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The Basics of Tactical Shotgun Training Getting good tactical shotgun training can overcome most of the limitations of using a shotgun for home defense. by KEVIN CREIGHTON

Tactical Shotgun Training

The debate rages on: What is best for home defense, a pistol, a rifle or a shotgun? There are definite advantages and disadvantages to each of these when it comes to keeping your home safe. A pistol is easy to carry and easy to move around inside your home, but it lacks the fight-ending punch of a long gun. A rifle, such as an AR-15, is very familiar to most American gun owners, but .223 or similar calibers quite often require more than one hit to stop the threat. A defensive shotgun or tactical shotgun brings a heavyweight hammer to the fight, but it has a low ammunition capacity compared to a standard capacity AR-15 rifle, with more recoil.

Despite these apparent limitations, however, the power of the shotgun is a quite compelling argument for using it to defend your home. Pistol drills like the Bill Drill and Failure to Stop Drill exist because we understand that a pistol is often not able to stop the fight with just one shot. The same is true for the AR-15. It’s very common to see trainers teach that three, four or even five rounds on-target as a normal response to a lethal threat. This means that a 30 round magazine in an AR-15 (which is usually loaded to 28 rounds in the field) suddenly becomes a firearm that can engage 5-7 targets before it needs to be reloaded. Coincidentally, this is the magazine capacity of the typical tactical shogun. All of sudden, the ammunition gap between a defensive shotgun and a rifle or a pistol is considerably smaller, and using a shotgun as a home defense gun starts to make a lot of sense.

Tactical Shotgun Training Shows You What Your Gun Can and Can’t Do

A good tactical shotgun training class can get even more out of your defensive shotgun, which is why I attended a recent Defensive Shotgun Instructor class taught by Tom Givens. Tom is a former Memphis police officer and a legend in the firearms training community. He is a firm believer in the power and efficacy of the defensive shotgun, and his class is a “must do” for anyone who wants to learn more about using a shotgun for home defense.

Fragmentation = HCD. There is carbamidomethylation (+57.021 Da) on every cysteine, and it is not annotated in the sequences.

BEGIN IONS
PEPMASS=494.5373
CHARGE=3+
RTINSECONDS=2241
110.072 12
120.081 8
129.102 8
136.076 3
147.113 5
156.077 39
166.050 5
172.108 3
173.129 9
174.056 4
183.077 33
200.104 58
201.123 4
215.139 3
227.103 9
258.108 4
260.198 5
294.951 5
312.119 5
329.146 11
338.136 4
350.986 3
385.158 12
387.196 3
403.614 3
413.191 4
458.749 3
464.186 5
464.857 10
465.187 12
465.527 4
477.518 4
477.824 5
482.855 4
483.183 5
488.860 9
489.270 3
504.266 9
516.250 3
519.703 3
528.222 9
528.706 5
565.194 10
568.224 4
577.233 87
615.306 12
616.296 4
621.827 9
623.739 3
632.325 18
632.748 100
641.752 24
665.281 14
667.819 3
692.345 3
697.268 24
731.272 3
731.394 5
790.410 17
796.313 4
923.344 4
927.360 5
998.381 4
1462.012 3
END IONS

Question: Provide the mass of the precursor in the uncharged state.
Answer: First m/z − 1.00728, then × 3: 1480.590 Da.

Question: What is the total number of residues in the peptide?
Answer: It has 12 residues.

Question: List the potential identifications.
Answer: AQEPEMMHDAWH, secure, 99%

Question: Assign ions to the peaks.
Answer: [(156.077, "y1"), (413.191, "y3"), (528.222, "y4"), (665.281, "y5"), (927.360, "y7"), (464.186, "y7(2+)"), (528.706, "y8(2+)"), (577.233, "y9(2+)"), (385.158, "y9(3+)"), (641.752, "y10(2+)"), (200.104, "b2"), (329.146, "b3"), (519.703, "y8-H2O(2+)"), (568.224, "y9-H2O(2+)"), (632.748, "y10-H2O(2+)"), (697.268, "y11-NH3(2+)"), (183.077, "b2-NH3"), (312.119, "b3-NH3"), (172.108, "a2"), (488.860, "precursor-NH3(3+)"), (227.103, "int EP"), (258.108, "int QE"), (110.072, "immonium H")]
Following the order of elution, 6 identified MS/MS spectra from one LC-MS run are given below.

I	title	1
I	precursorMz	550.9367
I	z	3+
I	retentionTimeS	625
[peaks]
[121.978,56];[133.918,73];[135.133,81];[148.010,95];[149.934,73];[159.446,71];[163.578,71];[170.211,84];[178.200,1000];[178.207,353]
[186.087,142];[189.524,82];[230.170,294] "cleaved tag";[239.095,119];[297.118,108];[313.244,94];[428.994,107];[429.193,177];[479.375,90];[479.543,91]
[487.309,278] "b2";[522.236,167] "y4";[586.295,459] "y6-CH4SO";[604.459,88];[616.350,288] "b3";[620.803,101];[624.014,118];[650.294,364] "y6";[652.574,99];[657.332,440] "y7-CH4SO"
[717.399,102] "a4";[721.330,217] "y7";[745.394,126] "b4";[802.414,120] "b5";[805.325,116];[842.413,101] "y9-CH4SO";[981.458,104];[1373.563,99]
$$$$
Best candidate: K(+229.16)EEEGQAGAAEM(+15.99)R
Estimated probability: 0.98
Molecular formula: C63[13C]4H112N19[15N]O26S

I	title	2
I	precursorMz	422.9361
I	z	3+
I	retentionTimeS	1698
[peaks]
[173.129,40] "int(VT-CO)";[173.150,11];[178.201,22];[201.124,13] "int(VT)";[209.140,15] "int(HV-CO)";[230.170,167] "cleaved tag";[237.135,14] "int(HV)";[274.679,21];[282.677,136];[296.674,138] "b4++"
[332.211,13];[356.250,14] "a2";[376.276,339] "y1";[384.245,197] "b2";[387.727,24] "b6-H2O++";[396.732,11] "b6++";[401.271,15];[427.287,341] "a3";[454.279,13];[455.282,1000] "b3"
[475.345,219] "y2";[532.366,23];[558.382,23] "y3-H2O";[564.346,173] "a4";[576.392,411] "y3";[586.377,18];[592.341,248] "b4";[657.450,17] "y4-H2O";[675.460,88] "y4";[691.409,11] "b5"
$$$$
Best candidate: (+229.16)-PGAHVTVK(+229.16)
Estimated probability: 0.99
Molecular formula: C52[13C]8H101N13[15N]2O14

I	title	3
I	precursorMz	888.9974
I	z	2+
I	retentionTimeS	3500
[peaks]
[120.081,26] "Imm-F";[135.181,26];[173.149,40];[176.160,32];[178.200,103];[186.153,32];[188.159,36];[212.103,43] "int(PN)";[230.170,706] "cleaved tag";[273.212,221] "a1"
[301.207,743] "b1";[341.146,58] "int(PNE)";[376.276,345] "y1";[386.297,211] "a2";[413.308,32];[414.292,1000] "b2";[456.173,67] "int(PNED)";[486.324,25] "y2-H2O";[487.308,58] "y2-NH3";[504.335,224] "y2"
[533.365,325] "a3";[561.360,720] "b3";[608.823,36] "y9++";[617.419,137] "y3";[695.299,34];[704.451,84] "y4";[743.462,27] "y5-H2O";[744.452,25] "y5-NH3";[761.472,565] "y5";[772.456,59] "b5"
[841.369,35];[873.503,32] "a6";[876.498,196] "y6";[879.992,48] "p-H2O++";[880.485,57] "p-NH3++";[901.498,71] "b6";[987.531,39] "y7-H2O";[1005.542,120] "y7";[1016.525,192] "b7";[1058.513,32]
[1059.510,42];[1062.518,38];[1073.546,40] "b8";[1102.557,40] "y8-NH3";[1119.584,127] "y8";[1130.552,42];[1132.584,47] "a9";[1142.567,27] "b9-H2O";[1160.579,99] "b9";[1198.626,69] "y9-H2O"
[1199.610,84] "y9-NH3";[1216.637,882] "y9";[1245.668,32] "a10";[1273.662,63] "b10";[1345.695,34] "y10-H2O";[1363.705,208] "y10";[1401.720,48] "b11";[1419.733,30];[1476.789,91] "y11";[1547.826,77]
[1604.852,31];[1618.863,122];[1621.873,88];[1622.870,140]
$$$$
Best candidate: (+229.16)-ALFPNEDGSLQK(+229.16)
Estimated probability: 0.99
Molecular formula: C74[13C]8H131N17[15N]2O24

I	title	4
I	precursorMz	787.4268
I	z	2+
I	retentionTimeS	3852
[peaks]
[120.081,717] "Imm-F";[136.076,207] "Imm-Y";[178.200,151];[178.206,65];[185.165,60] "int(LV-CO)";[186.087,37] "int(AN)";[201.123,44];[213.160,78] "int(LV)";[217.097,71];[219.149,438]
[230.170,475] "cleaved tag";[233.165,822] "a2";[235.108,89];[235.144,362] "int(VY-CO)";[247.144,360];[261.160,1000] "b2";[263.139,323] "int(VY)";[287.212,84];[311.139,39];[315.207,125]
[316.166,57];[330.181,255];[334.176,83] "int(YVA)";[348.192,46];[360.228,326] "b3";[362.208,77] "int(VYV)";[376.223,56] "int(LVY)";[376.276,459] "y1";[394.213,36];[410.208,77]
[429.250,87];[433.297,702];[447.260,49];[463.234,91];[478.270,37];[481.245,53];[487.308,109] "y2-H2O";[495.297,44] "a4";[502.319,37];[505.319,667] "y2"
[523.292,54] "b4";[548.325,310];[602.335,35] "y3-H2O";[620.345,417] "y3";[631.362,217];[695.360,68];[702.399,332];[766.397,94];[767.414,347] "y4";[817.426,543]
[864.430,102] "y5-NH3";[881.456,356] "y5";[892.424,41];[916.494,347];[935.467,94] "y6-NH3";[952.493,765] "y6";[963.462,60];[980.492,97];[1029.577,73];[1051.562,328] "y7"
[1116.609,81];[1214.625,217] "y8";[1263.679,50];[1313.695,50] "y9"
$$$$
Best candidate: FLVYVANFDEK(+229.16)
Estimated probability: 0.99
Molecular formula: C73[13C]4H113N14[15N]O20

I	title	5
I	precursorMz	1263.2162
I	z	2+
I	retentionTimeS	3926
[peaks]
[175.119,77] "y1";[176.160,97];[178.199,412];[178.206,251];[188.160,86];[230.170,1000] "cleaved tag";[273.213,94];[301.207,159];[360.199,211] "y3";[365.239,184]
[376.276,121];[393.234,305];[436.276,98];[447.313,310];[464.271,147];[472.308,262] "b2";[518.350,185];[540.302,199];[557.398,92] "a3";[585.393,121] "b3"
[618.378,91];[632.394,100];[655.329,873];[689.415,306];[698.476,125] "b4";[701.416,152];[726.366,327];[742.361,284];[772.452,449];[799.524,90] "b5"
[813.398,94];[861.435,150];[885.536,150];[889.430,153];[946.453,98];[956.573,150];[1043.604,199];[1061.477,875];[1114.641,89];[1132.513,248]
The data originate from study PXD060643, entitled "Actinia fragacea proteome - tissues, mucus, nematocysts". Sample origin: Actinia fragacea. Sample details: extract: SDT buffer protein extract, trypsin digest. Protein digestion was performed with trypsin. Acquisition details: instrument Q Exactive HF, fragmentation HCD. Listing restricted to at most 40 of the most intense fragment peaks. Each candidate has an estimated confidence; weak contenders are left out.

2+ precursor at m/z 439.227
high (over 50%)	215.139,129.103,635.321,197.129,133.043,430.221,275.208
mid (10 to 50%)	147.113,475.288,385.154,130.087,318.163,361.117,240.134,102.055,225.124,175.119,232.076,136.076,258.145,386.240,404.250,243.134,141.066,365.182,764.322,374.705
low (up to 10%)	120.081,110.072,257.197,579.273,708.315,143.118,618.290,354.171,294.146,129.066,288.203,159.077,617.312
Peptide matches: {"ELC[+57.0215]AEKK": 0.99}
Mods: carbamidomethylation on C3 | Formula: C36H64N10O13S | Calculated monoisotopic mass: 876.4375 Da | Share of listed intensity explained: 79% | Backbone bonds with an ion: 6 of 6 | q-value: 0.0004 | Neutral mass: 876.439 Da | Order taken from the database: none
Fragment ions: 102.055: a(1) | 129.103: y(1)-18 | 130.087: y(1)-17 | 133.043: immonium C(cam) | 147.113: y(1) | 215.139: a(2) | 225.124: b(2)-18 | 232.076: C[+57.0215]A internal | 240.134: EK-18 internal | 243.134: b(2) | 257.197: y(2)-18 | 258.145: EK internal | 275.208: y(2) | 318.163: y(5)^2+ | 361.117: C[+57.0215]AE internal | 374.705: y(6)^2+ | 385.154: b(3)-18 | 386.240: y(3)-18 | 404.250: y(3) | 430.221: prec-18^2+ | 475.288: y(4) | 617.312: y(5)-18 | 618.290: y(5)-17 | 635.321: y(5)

patterning a tactical shotgun

In this three day class, Givens taught us why a shotgun loaded with a good buckshot round is an absolute fight-stopper, if you understand what it can and can’t do. We first learned to pattern our specific gun with our defensive shotshell of choice to see how large the spread of pellets was at 5, 10, 15 or even 25 yards. Any pellet which doesn’t hit the intended target will fly downrange, with possibly disastrous results. Keeping all our hits on-target, no matter what gun you’re using, is an important part of marksmanship, and with a shotgun, that means knowing when the spread of your pellets exceeds the area of your target.

One of the biggest benefits of a good tactical shotgun training class is learning how to tame the recoil of a full-sized shotgun firing full-power buckshot loads. Givens teaches a “push-pull” method, where the hand that grips the fore-end of the shotgun pushes out towards the target while the other hand snugs the butt of the gun up against your shoulder. This creates a “loaded spring” effect and allows you to rapidly bring the sights of the gun back on target after each shot.

Make The Most Out Of Yourself And Your Gun

semi automatic tactical shotgun

The smaller magazine capacity of the defensive shotgun can be overcome by making sure you’re feeding fresh rounds into the magazine whenever possible, and just like other guns, there are two types of reloads, emergency and tactical. An emergency reload is when your gun runs completely out of ammunition and needs to get refilled right away, while a tactical reload is adding more rounds to your gun that is partially empty. An emergency reload with a shotgun means dropping a single shell into the chamber and closing the action, thus loading the gun. Shooting that round, or loading the rest of the magazine via a tactical reload will be dependent on your situation.

There was much more to this class than just those three concepts, as this wasn’t so much a class about shooting the shotgun as it was a class about how to teach other people how to use their shotguns in defense of life and limb. A shotgun can be an extremely effective home defense firearm but is definitely not “fire and forget.” Rather, it needs skill and expertise to be used to its fullest (and most devastating) effect, both of which can be acquired with good tactical shotgun training.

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